Vegan activist says killing animals 'worst injustice' in history of the planet

A vegan activist is vowing to continue the war against meat, saying consuming it is "the worst injustice in the history of this planet".

Dr Michael Morris says vegan activist group Gummy Bears is conducting a "civil disobedience campaign", comparing it to women's suffrage and the Hong Kong protests.

He also compares banning meat to banning slavery, saying the UK and US economies thrived after slavery was abolished.

Gummy Bears has been leading an Auckland-wide initiative to place stickers on stop signs so they read "STOP eating animals".

But they're upset after meat-eaters launched a counter-campaign by putting stickers over their stop sign stickers.

Gummy Bears spokesperson Dr Morris told The AM Show on Wednesday "we don't need to eat animals.

"We cause immense suffering in New Zealand alone," he said. "We kill more animals than we've killed in all the wars in the 20th century.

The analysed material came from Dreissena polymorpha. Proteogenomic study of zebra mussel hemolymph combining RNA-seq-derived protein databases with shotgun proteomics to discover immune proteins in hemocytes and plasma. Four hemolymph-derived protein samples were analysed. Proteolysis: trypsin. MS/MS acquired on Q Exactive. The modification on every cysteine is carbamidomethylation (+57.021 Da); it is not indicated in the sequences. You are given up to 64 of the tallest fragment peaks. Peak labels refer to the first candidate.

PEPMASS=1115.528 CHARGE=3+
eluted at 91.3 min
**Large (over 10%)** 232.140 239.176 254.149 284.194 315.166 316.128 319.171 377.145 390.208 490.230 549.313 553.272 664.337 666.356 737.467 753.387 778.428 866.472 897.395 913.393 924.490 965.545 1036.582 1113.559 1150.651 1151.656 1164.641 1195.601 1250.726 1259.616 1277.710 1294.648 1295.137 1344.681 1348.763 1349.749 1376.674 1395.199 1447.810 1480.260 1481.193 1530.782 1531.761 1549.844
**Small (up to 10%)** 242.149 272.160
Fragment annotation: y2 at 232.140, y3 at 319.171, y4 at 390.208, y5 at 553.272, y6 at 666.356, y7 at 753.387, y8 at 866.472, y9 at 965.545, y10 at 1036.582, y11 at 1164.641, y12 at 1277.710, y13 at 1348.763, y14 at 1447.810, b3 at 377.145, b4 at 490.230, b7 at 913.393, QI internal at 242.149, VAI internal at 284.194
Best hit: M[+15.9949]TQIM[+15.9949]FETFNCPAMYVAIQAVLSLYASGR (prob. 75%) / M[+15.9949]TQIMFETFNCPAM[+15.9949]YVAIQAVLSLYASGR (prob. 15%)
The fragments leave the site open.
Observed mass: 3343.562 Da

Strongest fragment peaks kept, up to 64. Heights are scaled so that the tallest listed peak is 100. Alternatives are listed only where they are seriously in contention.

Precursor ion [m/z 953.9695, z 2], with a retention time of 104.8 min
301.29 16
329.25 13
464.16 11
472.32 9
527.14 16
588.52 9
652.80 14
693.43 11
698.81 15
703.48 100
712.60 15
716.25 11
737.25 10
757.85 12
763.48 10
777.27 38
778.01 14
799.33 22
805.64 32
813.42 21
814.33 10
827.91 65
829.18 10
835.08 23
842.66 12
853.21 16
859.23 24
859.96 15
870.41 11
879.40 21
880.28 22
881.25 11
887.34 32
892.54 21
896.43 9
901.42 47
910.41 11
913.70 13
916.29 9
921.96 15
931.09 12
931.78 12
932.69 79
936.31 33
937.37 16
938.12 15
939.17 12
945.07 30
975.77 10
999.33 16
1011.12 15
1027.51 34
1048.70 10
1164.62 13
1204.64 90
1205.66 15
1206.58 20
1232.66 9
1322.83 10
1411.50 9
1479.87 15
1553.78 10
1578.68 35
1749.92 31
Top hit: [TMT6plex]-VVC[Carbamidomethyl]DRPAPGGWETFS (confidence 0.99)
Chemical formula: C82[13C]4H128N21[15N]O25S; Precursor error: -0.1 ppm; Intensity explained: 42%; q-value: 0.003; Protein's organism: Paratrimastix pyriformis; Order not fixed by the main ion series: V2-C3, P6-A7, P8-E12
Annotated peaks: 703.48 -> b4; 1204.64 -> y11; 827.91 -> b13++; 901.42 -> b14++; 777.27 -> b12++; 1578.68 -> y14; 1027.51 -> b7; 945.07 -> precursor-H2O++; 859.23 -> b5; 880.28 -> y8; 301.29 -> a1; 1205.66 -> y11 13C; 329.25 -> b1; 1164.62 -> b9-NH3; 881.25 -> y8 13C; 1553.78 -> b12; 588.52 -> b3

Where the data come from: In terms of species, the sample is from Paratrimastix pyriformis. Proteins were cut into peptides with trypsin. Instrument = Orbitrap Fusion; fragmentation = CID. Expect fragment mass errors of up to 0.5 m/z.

"It's an absolute travesty."

Dr Morris said the organisation was trying to get creative.

"We can be [totally] healthy, and thrive, and be a top athlete on a vegan diet," he told The AM Show.

"The dairy industry is just as cruel as the meat industry in some ways."

Sports reader Mark Richardson questioned Dr Morris on whether he was aware ditching meat in New Zealand would cause an "economic downturn".

"Meat is on the way down anyway," Dr Morris replied.

"The US south relied heavily on slavery for its economy and they used the same arguments then."

Vegans have upped their activism in New Zealand this year. At the weekend, dozens of activists protested as part of a coordinated, nationwide effort - including a brief disruption of the annual Christmas parade.

Activists also disrupted shoppers at supermarkets across the country on Saturday, appearing at Auckland's Quay St Countdown, Wellington's Kilbirnie Pak'nSave, Christchurch's Moorhouse Ave Pak'nSave and Countdown Central in Dunedin.

In September a handful of activists made global headlines after their controversial protest at Auckland's Countdown St Lukes.

Many social media users, politicians and the shoppers themselves lashed out at the protesters. NZ First MP Mark Patterson said "good law-abiding meat-eaters" were being harassed by "an iron-deficient mob".